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DGz Music Club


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#1
Techno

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Every week, two of the members who signed up will suggest an album for the other members to listen to. At the end of the week, we will all get into IRC or something and discuss the albums.

AIM Chat: dgzmusic
IRC: #dgzmusic @ irc.foonetic.net

IRC is preferred, if you want to be taught how to use IRC contact Sykotic (za wryyyeal syko) or Plushie (xoTechn0) on aim


* MosDef
* salad
* א∀א
* Ammit
* ✡Plushie
* Separator
* Reginald
* Apathy
* Ray
* rei
* Exiled
* rkat
* Sykotic
* zuluh
* Rawry
* Dad's other son
* Ocelot
* Rasengan Da Bess
* pkmn master grant
* Wilson
* Logic
* Swaggalo
* Babsy Chan
* Ryu
* Frantic
* Aaron
* Twitter

#2
Techno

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Week of (5-31 - 6-6):
Spoiler


Week of (6-6 - 6-13):
Spoiler


Week of (6-14 - 6-19):
Spoiler


Week of (6-6 - 6-13):

Posted Image

Kool Keith - Sex Style

The first solo album released under Kool Keith's own name, Sex Style expands the dirtier parts of Dr. Octagonecologyst into a near-concept album. Sometimes a pimp, sometimes a pervert, Keith dubs his new approach "pornocore," cribbing dialogue from sex flicks to support astoundingly explicit raps that go places 2 Live Crew never had the capacity to imagine. Not only that, but when Keith turns his attention to inferior MCs, his disses are usually couched in elaborate sexual metaphors (a striking number of which involve water sports). Some songs do deviate from the theme, or at least tone it down a little, and while a few serve as a welcome respite, others simply don't have as much personality. The over the top raunch is Keith's main focus, and that's where the vast majority of the album's most imaginative rhymes come from. That makes Sex Style a polarizing entry in Keith's catalog. Musically, it's one of his most consistent solo outings, especially if you're just looking at the ones under his own name. It definitely benefits from production by KutMasta Kurt, who may not be as wildly inventive as Dan the Automator, but knows how to frame Keith's idiosyncratic flow with deep, funky beats. Thus, the album is borderline necessary for Keith fans; it really depends on your tolerance for the extremity of songs like "Sex Style," "Don't Crush It," "Make Up Your Mind," "Regular Girl," "Little Girls," or "Lovely Lady." But it is a chance to hear one of the freakiest rappers of all time at his freakiest.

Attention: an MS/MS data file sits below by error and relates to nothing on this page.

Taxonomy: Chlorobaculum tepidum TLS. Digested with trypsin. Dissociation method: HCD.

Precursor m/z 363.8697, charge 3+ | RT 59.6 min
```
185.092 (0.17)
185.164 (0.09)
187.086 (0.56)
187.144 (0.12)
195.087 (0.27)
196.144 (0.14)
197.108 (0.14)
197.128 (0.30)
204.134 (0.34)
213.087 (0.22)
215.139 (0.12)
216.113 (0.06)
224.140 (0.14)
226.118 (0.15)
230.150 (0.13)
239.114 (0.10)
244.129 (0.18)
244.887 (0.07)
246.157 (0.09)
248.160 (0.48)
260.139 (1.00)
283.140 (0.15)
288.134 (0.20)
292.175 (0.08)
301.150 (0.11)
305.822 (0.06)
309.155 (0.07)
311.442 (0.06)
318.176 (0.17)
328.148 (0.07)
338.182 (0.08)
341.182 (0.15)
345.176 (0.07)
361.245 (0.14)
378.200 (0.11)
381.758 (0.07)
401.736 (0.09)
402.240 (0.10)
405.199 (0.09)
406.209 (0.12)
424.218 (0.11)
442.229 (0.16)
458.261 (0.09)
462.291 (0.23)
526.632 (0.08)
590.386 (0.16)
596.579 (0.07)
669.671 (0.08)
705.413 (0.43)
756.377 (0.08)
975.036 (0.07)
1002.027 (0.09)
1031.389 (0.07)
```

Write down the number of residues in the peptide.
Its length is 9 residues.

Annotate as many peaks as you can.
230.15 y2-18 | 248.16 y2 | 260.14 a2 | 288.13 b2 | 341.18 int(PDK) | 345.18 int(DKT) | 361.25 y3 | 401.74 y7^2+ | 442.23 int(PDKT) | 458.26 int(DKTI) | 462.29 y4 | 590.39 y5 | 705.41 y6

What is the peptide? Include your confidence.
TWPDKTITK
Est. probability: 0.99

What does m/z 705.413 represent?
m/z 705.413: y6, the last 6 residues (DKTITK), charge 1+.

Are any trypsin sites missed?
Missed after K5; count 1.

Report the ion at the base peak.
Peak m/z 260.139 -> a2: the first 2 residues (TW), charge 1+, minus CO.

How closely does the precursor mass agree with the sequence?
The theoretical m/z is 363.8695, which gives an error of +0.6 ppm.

http://www.mediafire...797z7zhosoyanzv


Posted Image

Dizzee Rascal- Boy In Da Corner

GRIME


At only 18 years of age, British MC Dizzee Rascal made a strikingly audacious debut with Boy In Da Corner. Born of the UK garage/2-step scene, but inspired by the dark lyrical content of American hip-hop (Wu-Tang Clan, Mobb Deep), Dizzee combines these influences to form his own distinctive style. Boy In Da Corner sounded almost frightening when it arrived, welding squelching jungle bass to the helium raps of a boy whose voice seemed barely to have broken. The astonishing quality of the then 18-year-old Dizzee's production, with its whistling cyber-chimes and pizzicato strings, could not mask the record's clammy mixture of fear, aggression and yearning, describing an emotional state too near the edge to allow relaxation or trust. It was a true transmission from Dizzee's own burning brain. It was also from the council-estate life that still suffers from a cultural apartheid in Britain, examined from a distance as a problem or jeered at as the preserve of "chavs", but otherwise invisible.


http://www.mediafire.com/?m2ycgihzxxk



#3
Liquid Snake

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I listened to both, afaik I'm the only one so nobody to discuss with.

#4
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listen to them some more then! im on my 3rd listen for below the heavens

#5
kafka rock opera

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the idea was to listen to them more than once anyway.

#6
rei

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I haven't been home all week and wont be until sunday : (

#7
legend of zelda sucks

legend of zelda sucks

    perfection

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in the clouds

#8
Guest_Sykotic_*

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oh a rap album i'll just skip this week becuase rap isnt music and this is a music club



#9
Bye!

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blu i've listented to already

Orthotonics I haven't must listen again though. I'm on my 2nd run through.

#10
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this Orthotonics record is great

#11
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Luminous Bipeds is amazing. My favorite songs are Why Whatever May and Whack-A-Mole

Already heard Blu/Exile so won't praise it twice

#12
Liquid Snake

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this Orthotonics record is great



#13
based goomy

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I listened to both albums on the way to Regs this weekned. I enjoyed both no specific tracks really stand out :]

#14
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quick summaries of my thoughts on the albums

luminous bipeds is a fun record that im finding it difficult (not that i believe it important) to classify. a gripe i usually have with similar albums (similar insofar as instrumentation) is that the instrumentation feels like a shallow afterthought, almost as if the horns etc were added to give the record an 'intellectual gravitas'. here they are the primary focus and feel very organic. the production, while not particularly showy or outstanding, lends a much needed cleanliness; this could easily have been a jumbled, tuneless mess. the vocals are understated more often than not, but their more manic turns (as in on 'cantagish' and 'black & white tv') prove delightful. the arrangement and sense of melody are excellent, the playful congress between synth and horns on 'some of us' being of particular note. i will resist commentary on the lyrics, as i have no idea what's being said and i feel that any lyrical import comes second to instrumental play here; the vocals are simply another ornament. it's also pleasing in its brevity and lack of indulgence; virtues often lost on progressive/experimental music. oh, and 'whack-a-mole' is just plain awesome.